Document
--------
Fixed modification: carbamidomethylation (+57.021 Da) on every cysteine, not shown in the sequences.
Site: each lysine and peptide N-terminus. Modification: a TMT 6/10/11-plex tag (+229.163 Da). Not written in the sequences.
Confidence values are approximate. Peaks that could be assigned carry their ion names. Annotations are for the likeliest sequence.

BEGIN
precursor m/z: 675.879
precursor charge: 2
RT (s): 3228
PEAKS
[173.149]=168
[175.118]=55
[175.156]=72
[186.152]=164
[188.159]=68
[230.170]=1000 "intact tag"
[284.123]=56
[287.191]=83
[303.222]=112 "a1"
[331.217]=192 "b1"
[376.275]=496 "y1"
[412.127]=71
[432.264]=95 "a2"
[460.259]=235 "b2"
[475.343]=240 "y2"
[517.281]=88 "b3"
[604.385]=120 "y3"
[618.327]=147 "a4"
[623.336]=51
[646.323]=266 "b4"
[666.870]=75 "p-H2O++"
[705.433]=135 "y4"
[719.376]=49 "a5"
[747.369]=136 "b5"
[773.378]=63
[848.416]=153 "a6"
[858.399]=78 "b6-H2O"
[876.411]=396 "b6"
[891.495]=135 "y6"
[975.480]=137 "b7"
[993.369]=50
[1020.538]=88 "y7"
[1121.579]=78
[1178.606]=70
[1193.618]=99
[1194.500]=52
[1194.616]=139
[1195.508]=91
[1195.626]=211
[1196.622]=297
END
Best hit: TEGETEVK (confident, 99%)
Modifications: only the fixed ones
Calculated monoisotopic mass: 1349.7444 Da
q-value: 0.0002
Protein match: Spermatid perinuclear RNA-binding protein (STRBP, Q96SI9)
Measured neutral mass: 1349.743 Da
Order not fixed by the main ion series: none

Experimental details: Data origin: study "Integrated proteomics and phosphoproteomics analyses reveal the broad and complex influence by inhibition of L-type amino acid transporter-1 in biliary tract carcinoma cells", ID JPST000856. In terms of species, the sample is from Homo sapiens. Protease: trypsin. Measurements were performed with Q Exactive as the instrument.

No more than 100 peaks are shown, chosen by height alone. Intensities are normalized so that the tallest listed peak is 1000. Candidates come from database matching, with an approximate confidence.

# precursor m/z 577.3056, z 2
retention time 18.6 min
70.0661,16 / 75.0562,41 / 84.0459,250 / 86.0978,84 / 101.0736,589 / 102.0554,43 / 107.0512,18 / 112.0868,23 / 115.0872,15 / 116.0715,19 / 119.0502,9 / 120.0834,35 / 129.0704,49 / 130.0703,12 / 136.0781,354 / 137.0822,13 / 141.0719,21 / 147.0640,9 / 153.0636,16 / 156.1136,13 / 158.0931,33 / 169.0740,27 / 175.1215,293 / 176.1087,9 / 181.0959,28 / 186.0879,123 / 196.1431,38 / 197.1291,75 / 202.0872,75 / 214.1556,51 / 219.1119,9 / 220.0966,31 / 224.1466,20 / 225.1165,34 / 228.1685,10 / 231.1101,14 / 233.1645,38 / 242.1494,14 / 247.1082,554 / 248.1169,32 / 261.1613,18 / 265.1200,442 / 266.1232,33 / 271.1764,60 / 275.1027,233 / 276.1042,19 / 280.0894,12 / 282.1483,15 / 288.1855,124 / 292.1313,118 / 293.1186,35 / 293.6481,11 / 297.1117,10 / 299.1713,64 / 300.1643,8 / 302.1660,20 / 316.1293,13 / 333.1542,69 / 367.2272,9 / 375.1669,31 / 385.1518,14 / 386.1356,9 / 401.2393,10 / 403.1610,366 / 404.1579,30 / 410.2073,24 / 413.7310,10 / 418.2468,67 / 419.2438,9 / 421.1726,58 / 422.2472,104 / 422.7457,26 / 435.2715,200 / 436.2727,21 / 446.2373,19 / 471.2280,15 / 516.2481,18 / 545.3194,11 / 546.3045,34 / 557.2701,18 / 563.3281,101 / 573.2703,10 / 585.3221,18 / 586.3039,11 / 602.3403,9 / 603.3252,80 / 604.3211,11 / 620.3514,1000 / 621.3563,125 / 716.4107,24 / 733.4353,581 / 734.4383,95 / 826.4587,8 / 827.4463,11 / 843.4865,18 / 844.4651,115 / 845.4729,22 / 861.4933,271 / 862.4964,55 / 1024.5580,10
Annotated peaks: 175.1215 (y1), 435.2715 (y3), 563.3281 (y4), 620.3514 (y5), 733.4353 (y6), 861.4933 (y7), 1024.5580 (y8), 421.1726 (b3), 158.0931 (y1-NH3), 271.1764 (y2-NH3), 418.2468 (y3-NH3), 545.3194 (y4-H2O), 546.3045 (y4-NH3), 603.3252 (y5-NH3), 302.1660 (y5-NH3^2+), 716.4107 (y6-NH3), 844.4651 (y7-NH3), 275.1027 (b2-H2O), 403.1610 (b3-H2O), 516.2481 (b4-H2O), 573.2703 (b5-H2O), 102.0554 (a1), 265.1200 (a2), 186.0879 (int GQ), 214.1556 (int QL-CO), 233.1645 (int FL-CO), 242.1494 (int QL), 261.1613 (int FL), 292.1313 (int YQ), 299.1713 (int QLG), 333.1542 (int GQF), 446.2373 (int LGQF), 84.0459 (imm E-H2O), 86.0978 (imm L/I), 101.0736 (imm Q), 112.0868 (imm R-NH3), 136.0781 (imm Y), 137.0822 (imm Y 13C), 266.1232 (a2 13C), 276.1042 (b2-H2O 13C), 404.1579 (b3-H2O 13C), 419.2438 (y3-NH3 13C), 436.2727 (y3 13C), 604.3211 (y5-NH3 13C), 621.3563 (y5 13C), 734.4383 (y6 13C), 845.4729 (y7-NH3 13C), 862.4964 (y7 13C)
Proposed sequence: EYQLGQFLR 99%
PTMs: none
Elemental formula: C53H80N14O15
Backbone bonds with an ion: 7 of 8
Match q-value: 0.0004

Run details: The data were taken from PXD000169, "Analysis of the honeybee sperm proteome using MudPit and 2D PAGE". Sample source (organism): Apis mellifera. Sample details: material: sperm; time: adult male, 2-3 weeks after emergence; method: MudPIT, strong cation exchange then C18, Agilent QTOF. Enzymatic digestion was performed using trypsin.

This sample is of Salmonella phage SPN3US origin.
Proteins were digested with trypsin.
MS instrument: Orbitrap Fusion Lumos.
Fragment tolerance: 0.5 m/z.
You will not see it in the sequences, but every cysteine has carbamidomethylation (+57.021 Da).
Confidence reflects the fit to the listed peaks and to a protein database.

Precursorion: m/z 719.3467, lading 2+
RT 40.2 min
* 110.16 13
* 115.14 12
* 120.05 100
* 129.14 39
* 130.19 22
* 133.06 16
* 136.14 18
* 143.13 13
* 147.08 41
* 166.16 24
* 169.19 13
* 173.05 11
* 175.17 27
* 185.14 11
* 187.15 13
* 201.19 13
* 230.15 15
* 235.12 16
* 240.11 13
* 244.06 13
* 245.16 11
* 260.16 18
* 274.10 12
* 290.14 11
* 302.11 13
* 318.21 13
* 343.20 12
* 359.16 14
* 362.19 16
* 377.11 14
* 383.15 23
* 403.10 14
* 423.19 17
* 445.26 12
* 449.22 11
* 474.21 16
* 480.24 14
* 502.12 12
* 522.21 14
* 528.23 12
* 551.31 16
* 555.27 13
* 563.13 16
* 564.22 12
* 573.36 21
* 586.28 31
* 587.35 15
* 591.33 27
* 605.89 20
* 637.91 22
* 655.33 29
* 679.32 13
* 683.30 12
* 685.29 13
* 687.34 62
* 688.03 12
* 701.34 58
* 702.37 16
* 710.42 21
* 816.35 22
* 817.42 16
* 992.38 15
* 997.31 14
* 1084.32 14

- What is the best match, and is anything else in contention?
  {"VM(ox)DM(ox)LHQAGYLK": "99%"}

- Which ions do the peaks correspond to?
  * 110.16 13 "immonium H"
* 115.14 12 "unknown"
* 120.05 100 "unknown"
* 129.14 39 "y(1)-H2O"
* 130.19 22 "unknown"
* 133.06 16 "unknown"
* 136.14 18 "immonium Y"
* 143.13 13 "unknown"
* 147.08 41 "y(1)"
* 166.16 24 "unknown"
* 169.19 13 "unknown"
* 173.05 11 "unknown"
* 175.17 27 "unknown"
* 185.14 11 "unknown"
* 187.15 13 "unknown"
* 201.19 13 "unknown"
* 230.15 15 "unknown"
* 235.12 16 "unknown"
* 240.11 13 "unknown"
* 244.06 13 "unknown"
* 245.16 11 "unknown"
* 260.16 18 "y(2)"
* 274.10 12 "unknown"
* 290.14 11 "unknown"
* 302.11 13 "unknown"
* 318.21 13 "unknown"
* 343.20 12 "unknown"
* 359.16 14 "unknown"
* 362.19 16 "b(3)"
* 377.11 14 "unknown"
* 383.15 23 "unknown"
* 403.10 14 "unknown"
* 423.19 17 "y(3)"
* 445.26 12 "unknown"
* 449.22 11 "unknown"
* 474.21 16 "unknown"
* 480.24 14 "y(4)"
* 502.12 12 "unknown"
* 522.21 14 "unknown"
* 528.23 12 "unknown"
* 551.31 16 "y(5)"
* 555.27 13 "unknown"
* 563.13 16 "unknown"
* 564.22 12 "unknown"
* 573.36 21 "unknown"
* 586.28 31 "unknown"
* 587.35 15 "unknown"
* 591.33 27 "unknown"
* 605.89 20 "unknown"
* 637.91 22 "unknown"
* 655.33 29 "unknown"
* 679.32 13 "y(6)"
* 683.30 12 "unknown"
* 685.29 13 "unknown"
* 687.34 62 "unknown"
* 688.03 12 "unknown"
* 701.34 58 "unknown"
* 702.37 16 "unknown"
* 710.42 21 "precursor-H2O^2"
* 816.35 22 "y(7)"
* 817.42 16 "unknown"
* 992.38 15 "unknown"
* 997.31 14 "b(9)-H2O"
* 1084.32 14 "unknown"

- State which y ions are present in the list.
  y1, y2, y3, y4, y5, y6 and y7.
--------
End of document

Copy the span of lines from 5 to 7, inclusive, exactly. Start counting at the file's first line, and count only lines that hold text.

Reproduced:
precursor m/z: 675.879
precursor charge: 2
RT (s): 3228